I am sick of how the American Left repeatedly white-washes the Soviet invasion and occupation of Afghanistan….In doing so you are no different from those who defend America's crimes towards the people of Afghanistan.
When we arrived the people were lining both sides of the street, waving Afghan flags and signs saying, “Honk for Peace,” and “Obama We Want Peace Not War.” After about half an hour, they moved into the plaza for a rally which began with prayers. Women were asked to “line up behind the men, to respect our traditions.” I chose to stand off to the side holding a sign.
Speakers were eloquent. A young woman named Saylai Lalyas, a student at UC Berkeley, broke down in tears as she talked about how it felt to watch the news of what is being done to the people “back home.” She said, “I am not just angry, I am ready. Ready to take action.” The action she was urging is political – registering to vote and running candidates for local office. She pointed out that the Afghan community has never had a representative on the Fremont city council, in the state legislature or in Congress, despite the potential power their numbers could give them.
Abu Bakr Mojaddidy talked about the children who were killed in the villages, noting that many of the children at the vigil were the same age. He recounted the horrific violence done to those children, the mothers forced to watch their children cruelly murdered in cold blood, and said, “Those children are not over there. They are here.”
While Mr. Mojadiddy was speaking, I heard someone shouting from the street. I went to see what it was. A white man in a white pickup truck was stopped at a light, and he was leaning out his window. His head was shaved and he wore camouflage. He was staring at the protesters, and I had the sense that he hated us, but I thought, maybe I was just judging on the basis of how he looked. I hadn’t heard what he said. But when the light changed, and he pulled into the turn lane, he leaned out and this time I heard him very clearly: “Kill them all.” Fortunately, I don’t think anyone else was close enough o hear. But I had a moment of terror – what if he parked his truck and came back to attack someone? He might be ex-military, he could even be a reservist. He could be armed. Could something like this massacre happen here?
The man turned the corner and did not return.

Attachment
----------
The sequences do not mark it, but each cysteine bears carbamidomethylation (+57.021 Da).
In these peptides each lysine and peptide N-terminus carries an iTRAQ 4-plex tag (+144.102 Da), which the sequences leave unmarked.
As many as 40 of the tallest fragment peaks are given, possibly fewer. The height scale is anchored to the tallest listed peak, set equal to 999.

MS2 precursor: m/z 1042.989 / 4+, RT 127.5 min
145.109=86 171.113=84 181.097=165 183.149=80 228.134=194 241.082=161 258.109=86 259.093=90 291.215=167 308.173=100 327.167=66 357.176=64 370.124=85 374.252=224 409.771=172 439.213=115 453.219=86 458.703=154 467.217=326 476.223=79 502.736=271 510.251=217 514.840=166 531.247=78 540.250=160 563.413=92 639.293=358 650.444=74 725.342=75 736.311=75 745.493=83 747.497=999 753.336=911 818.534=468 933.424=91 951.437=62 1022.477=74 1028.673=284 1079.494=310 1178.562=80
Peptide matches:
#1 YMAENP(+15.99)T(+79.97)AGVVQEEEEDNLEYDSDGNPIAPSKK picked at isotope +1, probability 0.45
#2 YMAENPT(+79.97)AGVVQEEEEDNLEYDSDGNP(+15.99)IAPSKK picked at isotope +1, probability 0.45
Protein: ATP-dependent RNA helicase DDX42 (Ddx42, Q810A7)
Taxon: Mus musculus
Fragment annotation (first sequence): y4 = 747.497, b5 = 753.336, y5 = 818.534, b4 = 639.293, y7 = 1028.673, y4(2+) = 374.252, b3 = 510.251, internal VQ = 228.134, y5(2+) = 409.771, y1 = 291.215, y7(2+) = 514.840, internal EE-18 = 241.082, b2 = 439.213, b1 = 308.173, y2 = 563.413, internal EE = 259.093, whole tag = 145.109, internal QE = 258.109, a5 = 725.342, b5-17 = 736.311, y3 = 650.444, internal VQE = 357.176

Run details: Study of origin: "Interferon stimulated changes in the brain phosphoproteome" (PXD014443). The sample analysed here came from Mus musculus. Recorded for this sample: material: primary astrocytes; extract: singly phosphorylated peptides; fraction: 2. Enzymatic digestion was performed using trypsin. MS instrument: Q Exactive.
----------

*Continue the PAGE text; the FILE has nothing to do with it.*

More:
The most moving speaker was a ten-year-old girl named Bahar. Her father explained that she had stayed up very late the night before writing a letter to President Obama, and she wanted to read part of it. She read only this sentence, “It doesn’t matter where in the world this happened, and by whom, the murder of innocent civilians, mostly women and children, is wrong.”
Her mother walked around the crowd, getting people to sign onto her letter. She gave out copies, and I read it when I got home. I wished that Bahar would have read the full letter, which I have to say shows a more sophisticated understanding of judicial process than most U.S. adults probably have. She criticized the decision to remove Sgt. Robert Bales, the accused killer, from Afghanistan, because:
I hope the president listens to her. I hope the love and generosity of Americans will go out in some way to those families.
“I don’t think he will receive the right justice through the trial without the representation of the families of the massacred civilians….I have a suggestion and a favor to ask: can you please order the U.S. military to bring the remaining members and community members of the massacred families from Afghanistan to the U.S. so that they can be present in the judicial process related to this massacre. This way, the families can fight for the justice of their loved ones and we will not forget the reactions and emotional duress this ordeal has caused…and they will see the American justice system in action as well as the love and generosity of Americans first hand.”